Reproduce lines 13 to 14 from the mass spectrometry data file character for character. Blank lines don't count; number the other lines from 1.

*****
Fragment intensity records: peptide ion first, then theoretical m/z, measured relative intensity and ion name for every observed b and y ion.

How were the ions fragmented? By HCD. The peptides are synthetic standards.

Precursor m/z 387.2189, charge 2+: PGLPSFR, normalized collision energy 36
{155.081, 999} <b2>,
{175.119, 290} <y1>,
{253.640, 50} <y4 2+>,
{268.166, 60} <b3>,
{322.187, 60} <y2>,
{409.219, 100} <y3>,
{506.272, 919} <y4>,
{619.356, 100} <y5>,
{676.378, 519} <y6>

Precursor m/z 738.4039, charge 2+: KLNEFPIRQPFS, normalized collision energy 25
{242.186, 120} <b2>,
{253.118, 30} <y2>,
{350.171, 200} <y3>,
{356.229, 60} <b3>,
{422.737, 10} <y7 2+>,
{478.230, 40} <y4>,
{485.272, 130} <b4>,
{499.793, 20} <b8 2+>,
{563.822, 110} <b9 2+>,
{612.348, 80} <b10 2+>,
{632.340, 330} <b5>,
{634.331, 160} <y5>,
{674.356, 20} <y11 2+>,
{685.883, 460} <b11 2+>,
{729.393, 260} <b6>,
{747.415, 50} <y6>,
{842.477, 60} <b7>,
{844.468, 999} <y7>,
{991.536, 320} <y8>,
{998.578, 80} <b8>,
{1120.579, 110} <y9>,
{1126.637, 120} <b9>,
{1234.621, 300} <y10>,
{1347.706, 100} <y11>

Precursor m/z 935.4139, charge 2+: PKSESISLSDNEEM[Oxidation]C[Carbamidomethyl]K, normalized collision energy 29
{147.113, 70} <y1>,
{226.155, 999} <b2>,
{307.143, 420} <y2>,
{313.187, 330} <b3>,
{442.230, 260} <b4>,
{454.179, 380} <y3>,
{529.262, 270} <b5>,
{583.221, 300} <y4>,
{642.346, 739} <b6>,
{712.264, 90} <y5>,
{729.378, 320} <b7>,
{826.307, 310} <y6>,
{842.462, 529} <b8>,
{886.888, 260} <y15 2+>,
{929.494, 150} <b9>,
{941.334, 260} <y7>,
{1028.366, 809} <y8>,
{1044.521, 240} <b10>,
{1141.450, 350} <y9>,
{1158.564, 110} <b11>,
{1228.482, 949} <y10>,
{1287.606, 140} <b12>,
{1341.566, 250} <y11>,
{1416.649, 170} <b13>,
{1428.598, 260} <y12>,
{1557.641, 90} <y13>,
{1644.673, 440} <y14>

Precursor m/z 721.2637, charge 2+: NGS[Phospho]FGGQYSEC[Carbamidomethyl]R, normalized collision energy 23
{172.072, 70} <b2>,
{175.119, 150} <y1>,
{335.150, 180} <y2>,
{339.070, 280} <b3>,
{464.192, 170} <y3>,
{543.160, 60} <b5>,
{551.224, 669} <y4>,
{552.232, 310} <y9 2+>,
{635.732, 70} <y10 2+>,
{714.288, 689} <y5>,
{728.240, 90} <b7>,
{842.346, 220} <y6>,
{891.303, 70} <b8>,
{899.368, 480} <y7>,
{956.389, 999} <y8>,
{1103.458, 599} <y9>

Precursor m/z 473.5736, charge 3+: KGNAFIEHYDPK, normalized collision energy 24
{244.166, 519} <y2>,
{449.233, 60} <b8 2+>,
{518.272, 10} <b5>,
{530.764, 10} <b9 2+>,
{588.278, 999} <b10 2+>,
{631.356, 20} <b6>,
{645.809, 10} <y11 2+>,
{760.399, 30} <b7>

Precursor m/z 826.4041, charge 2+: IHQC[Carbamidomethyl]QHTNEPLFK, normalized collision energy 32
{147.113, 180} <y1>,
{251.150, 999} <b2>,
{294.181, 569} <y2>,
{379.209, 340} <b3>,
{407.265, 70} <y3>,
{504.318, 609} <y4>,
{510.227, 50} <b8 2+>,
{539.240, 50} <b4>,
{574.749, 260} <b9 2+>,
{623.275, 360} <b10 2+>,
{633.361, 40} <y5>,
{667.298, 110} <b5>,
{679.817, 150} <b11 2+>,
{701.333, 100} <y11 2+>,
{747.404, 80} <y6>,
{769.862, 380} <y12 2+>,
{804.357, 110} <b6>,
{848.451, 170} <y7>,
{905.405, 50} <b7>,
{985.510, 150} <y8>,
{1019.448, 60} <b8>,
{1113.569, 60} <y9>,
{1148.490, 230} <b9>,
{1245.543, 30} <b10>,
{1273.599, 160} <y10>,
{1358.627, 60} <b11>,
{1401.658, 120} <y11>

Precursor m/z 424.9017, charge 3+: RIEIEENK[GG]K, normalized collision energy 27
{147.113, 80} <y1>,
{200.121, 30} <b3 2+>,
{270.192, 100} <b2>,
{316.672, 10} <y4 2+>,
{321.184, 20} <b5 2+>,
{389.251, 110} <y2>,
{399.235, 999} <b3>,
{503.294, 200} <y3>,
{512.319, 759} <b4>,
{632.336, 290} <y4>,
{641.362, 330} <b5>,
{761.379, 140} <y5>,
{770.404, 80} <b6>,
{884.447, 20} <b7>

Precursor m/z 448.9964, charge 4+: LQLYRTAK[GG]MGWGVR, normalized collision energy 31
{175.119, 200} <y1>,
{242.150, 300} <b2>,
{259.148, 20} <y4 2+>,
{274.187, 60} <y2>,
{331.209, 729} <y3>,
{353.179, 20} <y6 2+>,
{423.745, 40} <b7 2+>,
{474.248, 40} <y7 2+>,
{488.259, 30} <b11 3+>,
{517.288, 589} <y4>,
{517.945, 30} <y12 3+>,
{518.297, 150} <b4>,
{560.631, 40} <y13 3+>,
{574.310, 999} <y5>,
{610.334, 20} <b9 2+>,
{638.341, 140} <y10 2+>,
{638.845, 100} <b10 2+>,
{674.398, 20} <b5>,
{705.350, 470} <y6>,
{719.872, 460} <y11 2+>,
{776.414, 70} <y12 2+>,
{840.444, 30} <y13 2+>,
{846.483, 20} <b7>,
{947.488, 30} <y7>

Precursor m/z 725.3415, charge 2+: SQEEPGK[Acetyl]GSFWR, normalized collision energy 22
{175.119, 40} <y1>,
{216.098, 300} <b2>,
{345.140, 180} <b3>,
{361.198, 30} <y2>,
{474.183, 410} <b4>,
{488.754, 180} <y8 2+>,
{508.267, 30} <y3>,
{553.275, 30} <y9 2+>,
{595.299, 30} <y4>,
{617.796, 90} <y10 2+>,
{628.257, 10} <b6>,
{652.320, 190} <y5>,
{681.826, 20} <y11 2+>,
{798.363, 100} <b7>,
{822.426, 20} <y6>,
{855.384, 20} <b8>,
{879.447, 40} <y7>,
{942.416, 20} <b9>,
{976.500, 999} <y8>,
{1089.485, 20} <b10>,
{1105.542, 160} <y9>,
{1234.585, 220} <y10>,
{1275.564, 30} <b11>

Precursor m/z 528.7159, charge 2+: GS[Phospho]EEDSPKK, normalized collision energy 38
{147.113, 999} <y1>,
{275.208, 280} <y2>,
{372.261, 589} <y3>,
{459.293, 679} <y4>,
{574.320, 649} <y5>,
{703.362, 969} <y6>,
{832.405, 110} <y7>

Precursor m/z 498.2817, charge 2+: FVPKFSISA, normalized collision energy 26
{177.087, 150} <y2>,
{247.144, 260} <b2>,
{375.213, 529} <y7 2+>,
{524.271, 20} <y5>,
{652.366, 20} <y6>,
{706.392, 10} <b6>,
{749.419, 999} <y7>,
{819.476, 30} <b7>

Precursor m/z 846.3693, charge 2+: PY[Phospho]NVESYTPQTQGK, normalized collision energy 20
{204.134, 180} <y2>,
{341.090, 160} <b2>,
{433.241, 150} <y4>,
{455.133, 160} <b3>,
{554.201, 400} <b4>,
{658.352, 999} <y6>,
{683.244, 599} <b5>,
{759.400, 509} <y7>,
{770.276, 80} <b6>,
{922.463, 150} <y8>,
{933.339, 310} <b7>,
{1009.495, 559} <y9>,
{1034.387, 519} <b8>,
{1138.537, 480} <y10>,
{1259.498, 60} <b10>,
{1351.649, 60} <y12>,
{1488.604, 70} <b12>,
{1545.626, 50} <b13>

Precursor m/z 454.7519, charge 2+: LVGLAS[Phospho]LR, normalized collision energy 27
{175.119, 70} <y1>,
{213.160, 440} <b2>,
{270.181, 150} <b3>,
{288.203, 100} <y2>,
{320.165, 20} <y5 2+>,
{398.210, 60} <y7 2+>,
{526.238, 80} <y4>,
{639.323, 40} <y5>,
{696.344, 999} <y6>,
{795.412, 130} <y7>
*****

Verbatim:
Precursor m/z 738.4039, charge 2+: KLNEFPIRQPFS, normalized collision energy 25
{242.186, 120} <b2>,